Table 6-1 Accessing the EventBroker
Method
Function
Purpose
ATMI
Notifies the EventBroker, or posts an event and any accompanying data. The event is named by the eventname argument and the data argument, if not NULL, points to the data. The posted event and data are dispatched by the Oracle Tuxedo EventBroker to all subscribers with subscriptions that successfully evaluate against eventname and optional filter rules that successfully evaluate against data.
Subscribes to an event or a set of events named by eventexpr. Subscriptions are maintained by the Oracle Tuxedo EventBroker, and are used to notify subscribers when events are posted via tppost(). Each subscription specifies one of the following notification methods: client notification, service calls, message enqueuing to stable-storage queues, executing of commands, and writing to the user log. Notification methods are determined by the subscriber’s process type (that is, whether the process is a client or a server) and the arguments passed to tpsubscribe().
Removes an event subscription or a set of event subscriptions from the Oracle Tuxedo EventBroker’s list of active subscriptions. subscription is an event subscription handle returned by tpsubscribe(). Setting subscription to the wildcard value, -1, directs tpunsubscribe to unsubscribe to all nonpersistent subscriptions previously made by the calling process. Nonpersistent subscriptions are those made without the TPEVPERSIST bit setting in the ctl->flags parameter of tpsubscribe(). Persistent subscriptions can be deleted only by using the handle returned by tpsubscribe().
N/A
The EVENT_MIB is a management information base (MIB) that stores subscription information and filtering rules. In your own application, you cannot define new events for the Oracle Tuxedo EventBroker using EVENT_MIB, but you can customize the EventBroker to track events and notify subscribers of occurrences of special interest to the application.
You can use the EVENT_MIB to subscribe to an event, or to modify or cancel a subscription.

Note: tppost(3c), tpsubscribe(3c), and tpunsubscribe(3c) are C functions. Equivalent routines (TPPOST(3cbl), TPSUBSCRIBE(3cbl), and TPUNSUBSCRIBE(3cbl)) are provided for COBOL programmers. See the Oracle Tuxedo ATMI C Function Reference<Default ? Font> and the Oracle Tuxedo ATMI COBOL Function Reference<Default ? Font> for details.

 


Subscribing, Posting, and Unsubscribing to Events Across Domains

Overview

Tuxedo is now equipped to subscribe, post, and unsubscribe brokered events in cross domain environment.

To realize such feature, two new sections, DM_EVT_IN and DM_EVT_OUT, are added to DMCONFIG to manage static event in/out information.

For details of DM_EVT_IN and DM_EVT_OUT, see “ DMCONFIG(5)” in Tuxedo Reference Guide.

Note: In UBBCONFIG, the EvtBroker server should be configured prior to the GWT server as GWT will subscribe the configured events to the EvtBroker when starting up.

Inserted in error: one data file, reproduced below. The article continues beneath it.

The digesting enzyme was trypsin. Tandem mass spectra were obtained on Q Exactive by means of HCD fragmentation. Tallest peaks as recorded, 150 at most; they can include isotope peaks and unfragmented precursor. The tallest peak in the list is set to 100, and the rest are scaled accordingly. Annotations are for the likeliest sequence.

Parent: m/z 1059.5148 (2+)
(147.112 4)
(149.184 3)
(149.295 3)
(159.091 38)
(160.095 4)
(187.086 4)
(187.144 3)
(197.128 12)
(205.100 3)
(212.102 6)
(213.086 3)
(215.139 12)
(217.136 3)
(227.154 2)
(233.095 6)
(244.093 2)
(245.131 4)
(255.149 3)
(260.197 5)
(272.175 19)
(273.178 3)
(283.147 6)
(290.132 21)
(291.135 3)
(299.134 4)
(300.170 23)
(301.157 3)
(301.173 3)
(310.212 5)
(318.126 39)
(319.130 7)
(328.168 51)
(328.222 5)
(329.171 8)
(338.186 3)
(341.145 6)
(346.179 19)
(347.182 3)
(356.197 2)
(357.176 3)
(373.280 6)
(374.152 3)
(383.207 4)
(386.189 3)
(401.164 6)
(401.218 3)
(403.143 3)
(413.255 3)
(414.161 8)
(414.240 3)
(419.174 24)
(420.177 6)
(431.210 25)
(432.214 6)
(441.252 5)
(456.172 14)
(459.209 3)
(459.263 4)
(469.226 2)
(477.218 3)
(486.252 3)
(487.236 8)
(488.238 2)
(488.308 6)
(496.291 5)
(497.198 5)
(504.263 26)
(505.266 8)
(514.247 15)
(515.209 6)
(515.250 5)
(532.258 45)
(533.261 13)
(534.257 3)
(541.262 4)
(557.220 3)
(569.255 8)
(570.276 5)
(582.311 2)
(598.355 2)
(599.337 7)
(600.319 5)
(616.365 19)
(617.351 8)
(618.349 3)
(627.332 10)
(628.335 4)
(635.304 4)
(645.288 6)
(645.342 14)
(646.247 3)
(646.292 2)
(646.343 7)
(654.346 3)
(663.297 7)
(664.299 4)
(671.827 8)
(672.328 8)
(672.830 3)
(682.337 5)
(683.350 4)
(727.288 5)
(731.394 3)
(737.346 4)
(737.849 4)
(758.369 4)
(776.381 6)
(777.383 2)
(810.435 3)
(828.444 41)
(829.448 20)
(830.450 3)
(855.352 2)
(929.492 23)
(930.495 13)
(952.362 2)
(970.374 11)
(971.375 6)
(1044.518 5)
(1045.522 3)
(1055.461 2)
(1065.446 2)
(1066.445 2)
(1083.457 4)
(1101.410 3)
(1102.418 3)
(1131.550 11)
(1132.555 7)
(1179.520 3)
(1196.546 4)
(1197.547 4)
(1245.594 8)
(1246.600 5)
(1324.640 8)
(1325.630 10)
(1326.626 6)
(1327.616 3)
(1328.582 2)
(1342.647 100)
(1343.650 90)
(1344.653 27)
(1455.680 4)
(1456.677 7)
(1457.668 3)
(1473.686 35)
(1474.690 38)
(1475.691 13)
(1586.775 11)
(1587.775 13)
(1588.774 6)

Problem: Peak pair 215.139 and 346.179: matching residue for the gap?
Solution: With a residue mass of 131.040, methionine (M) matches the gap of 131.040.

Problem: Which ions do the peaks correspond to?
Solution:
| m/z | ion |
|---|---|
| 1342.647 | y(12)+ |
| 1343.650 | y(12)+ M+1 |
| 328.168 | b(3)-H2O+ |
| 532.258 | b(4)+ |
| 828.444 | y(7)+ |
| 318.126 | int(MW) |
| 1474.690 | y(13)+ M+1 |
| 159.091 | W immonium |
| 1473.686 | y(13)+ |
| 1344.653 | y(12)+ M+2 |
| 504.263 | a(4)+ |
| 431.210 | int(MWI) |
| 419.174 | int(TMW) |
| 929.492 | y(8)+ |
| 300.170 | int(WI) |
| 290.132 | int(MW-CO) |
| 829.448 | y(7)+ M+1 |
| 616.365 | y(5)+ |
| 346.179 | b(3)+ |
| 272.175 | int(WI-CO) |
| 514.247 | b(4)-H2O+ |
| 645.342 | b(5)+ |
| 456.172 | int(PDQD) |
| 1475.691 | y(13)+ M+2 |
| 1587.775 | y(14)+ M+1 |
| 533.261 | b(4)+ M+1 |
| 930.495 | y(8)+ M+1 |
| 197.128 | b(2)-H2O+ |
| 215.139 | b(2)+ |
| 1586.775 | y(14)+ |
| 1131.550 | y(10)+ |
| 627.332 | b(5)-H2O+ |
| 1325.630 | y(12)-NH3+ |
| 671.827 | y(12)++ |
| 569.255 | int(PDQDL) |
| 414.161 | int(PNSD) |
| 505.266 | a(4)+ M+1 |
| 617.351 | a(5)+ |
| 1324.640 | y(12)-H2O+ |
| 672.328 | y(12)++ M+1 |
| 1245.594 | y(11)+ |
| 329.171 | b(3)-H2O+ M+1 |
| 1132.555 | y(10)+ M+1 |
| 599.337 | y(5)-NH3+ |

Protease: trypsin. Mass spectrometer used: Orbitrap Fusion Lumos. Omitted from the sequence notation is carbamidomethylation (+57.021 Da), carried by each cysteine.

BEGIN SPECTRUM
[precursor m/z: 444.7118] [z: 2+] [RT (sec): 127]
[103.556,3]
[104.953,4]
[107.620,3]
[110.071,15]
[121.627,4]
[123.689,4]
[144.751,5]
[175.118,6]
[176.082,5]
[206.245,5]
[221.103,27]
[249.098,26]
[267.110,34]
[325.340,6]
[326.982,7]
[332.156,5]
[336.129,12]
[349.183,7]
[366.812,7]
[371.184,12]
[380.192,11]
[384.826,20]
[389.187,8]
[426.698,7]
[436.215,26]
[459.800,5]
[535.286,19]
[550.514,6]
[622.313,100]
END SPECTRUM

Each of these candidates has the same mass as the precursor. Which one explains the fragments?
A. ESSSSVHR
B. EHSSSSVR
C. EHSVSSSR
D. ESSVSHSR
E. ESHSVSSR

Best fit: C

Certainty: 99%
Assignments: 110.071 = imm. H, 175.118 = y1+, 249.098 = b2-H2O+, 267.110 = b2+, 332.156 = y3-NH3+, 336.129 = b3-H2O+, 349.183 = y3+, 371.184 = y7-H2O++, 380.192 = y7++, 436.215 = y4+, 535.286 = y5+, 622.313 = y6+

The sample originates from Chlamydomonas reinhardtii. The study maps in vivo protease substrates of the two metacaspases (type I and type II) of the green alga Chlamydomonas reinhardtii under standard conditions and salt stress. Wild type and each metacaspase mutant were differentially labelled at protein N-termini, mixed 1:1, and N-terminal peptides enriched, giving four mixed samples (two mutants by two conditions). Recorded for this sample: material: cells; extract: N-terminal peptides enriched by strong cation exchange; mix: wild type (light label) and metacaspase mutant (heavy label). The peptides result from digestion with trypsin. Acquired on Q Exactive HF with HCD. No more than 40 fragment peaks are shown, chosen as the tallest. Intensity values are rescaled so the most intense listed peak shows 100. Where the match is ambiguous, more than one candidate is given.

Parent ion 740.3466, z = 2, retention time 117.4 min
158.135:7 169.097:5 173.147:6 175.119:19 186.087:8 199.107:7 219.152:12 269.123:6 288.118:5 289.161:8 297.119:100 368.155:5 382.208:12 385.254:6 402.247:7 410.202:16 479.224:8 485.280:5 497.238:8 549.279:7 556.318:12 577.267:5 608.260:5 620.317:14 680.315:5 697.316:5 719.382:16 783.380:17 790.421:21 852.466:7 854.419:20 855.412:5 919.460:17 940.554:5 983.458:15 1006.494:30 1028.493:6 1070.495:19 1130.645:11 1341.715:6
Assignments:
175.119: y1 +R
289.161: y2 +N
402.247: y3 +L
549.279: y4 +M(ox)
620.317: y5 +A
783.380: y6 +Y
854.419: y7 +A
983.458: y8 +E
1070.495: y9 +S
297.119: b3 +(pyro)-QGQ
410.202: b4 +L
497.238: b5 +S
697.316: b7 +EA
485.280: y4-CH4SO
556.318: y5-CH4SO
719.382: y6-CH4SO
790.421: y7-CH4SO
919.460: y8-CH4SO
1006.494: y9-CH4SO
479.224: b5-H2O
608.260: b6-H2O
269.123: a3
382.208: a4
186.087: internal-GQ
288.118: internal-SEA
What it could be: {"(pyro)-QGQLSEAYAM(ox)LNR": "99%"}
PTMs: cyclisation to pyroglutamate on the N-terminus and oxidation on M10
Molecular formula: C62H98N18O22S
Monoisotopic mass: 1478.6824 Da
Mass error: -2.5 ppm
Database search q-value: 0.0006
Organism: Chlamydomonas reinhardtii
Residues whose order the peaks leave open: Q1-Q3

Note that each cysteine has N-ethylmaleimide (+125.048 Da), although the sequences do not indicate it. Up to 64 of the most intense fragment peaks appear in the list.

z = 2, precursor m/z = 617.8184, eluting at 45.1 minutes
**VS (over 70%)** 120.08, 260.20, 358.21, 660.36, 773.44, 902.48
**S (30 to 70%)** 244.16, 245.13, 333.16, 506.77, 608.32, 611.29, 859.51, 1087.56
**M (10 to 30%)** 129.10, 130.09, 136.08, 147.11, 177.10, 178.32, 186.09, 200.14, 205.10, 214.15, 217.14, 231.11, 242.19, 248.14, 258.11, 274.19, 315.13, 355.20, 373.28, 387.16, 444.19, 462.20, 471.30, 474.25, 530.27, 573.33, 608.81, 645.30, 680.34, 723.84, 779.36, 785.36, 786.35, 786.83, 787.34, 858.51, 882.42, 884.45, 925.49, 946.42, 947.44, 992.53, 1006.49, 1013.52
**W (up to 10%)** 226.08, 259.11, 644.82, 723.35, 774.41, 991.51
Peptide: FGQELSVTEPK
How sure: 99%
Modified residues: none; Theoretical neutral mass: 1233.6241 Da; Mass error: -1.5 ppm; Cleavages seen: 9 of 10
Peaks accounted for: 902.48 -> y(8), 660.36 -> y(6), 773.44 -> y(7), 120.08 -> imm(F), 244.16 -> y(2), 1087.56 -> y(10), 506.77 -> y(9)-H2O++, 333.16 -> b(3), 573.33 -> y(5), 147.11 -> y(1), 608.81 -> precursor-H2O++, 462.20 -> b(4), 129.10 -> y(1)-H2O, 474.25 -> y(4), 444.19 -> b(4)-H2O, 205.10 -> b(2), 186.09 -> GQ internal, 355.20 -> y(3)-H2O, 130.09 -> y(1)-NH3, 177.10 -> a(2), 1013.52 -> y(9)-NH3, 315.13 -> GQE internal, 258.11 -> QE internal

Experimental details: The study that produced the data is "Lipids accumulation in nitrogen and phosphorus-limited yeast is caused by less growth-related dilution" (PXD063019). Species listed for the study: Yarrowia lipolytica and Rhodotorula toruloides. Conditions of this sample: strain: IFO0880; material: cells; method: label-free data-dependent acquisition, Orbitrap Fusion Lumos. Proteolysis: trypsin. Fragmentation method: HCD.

Configurations in DMCONFIG

How to Process Brokered Events Crossing Domains

Figure 6-2 as below illustrates a typical processing flow of subscribing, posting, and unsubscribing a brokered event in cross domain environment.

Figure 6-2 Cross Domain Event Overall Flow

Cross Domain Event Overall Flow

How to Configure DMCONFIG — Case Study

This use case elaborates how to get DMCONFIG well configured.

As shown on Figure 6-2, two clients (Client A and Client B) are located in two domains (Domain A and Domain B), each has one machine within SHM mode (Machine A and Machine B).

For machine A, use dmloadcf to create new BDMCONFIG with additional configurations in DMCONFIG as below, and then tmboot Tuxedo.

*DM_EVT_IN
MACHINEB_EVT
LACCESSPOINT=DOMAINA
*DM_EVT_OUT
MACHINEA_EVT
LACCESSPOINT= DOMAINA
RACCESSPOINT= DOMAINB

For machine B, use dmloadcf to create new BDMCONFIG with additional configurations in DMCONFIG as below, and then tmboot Tuxedo.

*DM_EVT_IN
MACHINEA_EVT
LACCESSPOINT=DOMAINB
*DM_EVT_OUT
MACHINEB_EVT
LACCESSPOINT= DOMAINB
RACCESSPOINT= DOMAINA

After configuring as above, take a two-step test as below by two clients.

  1. Client B issues tpsubscribe (“MACHINEA_EVT”) on Machine B;
  2. Client A issues tppost (“MACHINEA_EVT”) on Machine A.

Result: Client B will receive the event MACHINEA_EVT if DMCONFIG is configured correctly.

In cross domain environment, all events should be explicitly imported or exported — requests for an unknown domain will not be accepted. Once configured correctly, GWT server will automatically subscribe every configured event to the local Event Broker when Tuxedo starts up. When receiving a remote event message, local GWT will forward this request to Event Broker. On the other side, when a local event is posted, the Event Broker will forward this event to the local GWT which has subscribed such event. After that, the local GWT will forward this event to the configured remote domain’s GWT.

Dynamically Modifying the Event Configurations